Friday, June 5, 2009

the principal-agency problem that has supposedly led to bankers taking advantage of their innocent shareholders is nonsense

From Knowing And Making:

"Our submission to the Walker Review

Sir David Walker has been asked by the Chancellor to lead a review of corporate governance in the banking and finance sector.

Sam Robbins and I, for the Intellectual Business think tank, have co-written a submission to this review which examines the moral hazard created by limited liability, and how bounded rationality interferes with ordinary market discipline to create risks specific to the sector. One particular conclusion is that the principal-agency problem that has supposedly led to bankers taking advantage of their innocent shareholders is nonsense. In fact, the nature of bank equity holdings specifically encourages risk-taking, and bank executives who made high-risk investments were acting precisely how their shareholders wanted them to.

Interested readers are very welcome to download a copy of the document:

Download Walker Review submission

It's a little more dry and technical in tone than some postings here, but is intended to be quite readable. Your feedback would be welcome."

"A submission to the Walker Review
Sam Robbins and Leigh Caldwell, Intellectual Business
30th May 2009

Intellectual Business is a think tank promoting innovative solutions to business and financial
problems. Its research combines economics, psychology, theory of business and law, and an
understanding of public policy, to build models of how people work and trade together – an
economics based on realistic psychological models and their macro consequences.
Sam Robbins is a former Executive Director of the Equities Division of UBS Investment Bank, London.
He has over ten years experience of financial markets, having worked first as a quantitative analyst
and later as a senior derivatives trader. He has a BA in Mathematics from the University of
Cambridge and an MSc in Government, Policy and Politics, from Birkbeck, University of London.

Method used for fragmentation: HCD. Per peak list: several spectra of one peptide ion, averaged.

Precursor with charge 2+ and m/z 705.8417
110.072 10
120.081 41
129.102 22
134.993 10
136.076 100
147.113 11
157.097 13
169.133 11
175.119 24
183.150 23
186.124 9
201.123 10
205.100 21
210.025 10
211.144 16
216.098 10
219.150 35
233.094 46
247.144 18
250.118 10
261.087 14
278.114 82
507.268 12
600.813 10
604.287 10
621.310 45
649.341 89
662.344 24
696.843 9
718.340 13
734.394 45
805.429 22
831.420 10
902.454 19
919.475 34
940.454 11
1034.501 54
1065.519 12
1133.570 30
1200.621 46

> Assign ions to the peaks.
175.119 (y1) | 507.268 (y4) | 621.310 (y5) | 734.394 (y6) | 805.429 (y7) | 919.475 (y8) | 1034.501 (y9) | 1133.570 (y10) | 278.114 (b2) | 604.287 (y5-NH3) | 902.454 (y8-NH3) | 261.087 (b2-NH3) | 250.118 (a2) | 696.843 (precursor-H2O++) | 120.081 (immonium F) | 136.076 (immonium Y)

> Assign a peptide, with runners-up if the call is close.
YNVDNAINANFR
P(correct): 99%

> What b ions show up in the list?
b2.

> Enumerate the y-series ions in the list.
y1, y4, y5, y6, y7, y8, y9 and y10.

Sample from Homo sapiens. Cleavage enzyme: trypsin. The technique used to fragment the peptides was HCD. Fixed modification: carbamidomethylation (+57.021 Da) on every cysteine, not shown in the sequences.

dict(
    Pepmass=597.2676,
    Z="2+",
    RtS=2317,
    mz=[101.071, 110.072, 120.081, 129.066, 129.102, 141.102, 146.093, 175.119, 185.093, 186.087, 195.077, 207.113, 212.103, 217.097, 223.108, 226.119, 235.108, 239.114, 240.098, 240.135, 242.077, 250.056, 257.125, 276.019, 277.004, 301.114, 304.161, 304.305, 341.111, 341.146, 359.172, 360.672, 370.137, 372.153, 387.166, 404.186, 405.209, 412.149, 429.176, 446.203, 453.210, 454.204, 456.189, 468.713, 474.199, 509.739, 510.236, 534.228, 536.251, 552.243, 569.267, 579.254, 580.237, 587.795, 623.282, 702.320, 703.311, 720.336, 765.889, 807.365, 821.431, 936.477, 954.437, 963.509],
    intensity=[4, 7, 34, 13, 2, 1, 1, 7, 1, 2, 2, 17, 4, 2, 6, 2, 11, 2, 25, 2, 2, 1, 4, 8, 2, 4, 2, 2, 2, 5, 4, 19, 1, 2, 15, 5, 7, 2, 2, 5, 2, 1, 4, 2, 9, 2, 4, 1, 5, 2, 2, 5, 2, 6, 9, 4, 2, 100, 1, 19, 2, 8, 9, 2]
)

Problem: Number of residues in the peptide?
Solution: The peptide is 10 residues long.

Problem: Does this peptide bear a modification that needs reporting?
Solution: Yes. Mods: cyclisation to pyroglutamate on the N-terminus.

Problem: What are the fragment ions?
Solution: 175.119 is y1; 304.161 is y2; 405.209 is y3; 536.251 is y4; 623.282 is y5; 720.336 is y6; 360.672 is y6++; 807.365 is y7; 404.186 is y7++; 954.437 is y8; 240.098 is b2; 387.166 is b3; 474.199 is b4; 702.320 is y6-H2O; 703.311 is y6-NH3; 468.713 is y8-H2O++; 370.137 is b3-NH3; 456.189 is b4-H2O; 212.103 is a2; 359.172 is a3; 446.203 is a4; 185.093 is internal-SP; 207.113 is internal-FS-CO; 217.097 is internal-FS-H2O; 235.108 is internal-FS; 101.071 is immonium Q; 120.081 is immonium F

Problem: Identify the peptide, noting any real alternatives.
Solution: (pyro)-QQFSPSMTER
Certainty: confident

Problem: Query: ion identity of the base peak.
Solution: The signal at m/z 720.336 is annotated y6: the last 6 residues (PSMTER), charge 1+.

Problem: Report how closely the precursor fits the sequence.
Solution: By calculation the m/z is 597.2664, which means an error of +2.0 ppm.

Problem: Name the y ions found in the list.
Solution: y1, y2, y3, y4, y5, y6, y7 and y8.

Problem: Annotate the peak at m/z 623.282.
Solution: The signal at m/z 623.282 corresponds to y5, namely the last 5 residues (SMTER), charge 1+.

Leigh Caldwell is founder and director of Intellectual Business. He is also chief executive of Inon, a
technology and economics consultancy founded in 1995 and focused on applying behavioural
economics using Web technology. He has written for VoxEU on behavioural economics and financial
regulation, and has a BSc (Hons) in Mathematics and Physics from the University of Glasgow.
Intellectual Business
23 Jacob Street
020 7064 6556
In examining corporate governance of financial companies, it is reasonable to ask: why do the
normal incentives of ownership not encourage appropriate behaviour? Shareholders of banks should
be able to discipline excessive risk-taking and encourage high long-term returns, and competitive
market discipline should ensure the optimal social return to financial activities.
In this submission we will argue that there are two main reasons why this does not occur.
The first is that the externalities of the financial sector are not priced correctly. Specifically, limited
liability for shareholders means that they do not bear the full cost of the risks they take; and the
short-term incentives for financial institutions do not reward the long-term return to investment,
which discourages it from taking place. Furthermore, we argue that bank boards did not deviate
from the wishes of their shareholders (prior to the recent crisis) but reflected exactly their revealed
preferences for excessive risk.
The second is that shareholders and other financial market participants are subject to bounded